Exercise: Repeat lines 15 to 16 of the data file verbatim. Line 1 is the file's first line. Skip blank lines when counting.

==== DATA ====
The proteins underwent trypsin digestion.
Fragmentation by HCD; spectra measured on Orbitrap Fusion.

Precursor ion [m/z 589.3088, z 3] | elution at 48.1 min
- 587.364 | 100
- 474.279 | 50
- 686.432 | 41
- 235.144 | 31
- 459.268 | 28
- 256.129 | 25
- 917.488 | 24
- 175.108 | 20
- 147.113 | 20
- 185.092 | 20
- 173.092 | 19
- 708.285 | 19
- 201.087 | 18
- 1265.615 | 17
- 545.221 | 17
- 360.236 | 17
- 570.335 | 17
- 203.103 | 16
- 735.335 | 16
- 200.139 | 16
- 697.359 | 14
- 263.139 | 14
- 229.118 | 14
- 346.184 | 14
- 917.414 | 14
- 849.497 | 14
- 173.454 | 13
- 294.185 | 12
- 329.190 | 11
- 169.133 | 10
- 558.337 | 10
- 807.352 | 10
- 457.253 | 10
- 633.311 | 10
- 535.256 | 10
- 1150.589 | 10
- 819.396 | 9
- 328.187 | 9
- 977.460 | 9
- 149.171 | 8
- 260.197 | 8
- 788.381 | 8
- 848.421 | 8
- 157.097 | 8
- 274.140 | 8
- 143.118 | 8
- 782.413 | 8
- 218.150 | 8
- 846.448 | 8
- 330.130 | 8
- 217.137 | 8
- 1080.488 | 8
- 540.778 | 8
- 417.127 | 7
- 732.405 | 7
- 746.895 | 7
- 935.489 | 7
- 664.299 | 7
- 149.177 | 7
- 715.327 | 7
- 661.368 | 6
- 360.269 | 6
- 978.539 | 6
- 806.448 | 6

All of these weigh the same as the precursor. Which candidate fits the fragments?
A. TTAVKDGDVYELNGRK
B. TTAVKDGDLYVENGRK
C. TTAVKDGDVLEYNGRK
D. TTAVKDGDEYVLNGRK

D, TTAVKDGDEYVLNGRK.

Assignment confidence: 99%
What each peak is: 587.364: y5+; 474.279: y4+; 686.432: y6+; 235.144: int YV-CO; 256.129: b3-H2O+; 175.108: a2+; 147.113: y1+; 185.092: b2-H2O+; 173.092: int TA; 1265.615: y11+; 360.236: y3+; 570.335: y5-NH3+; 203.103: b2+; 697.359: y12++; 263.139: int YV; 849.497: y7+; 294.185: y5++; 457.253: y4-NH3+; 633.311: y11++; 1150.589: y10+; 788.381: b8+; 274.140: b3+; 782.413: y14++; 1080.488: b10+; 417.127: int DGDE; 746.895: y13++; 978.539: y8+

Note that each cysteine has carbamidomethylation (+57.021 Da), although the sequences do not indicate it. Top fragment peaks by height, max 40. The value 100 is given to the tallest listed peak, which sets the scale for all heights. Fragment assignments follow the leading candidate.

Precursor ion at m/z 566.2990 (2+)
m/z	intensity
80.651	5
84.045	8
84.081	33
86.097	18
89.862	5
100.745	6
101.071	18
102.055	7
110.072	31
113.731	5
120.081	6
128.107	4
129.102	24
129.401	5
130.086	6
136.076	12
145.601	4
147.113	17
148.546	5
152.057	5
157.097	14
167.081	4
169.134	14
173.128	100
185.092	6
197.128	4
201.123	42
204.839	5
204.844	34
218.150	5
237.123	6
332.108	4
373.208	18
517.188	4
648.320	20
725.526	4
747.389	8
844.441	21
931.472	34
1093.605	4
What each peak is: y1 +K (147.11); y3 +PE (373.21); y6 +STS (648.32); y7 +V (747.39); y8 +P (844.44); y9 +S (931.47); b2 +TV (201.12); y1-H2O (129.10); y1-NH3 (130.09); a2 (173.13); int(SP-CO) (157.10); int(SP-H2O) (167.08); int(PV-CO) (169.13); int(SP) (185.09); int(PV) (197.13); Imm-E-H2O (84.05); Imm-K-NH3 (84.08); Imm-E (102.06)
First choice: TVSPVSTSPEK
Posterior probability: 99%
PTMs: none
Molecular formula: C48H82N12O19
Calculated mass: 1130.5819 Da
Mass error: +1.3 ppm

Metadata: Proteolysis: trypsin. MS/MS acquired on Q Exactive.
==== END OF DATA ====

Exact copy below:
- 708.285 | 19
- 201.087 | 18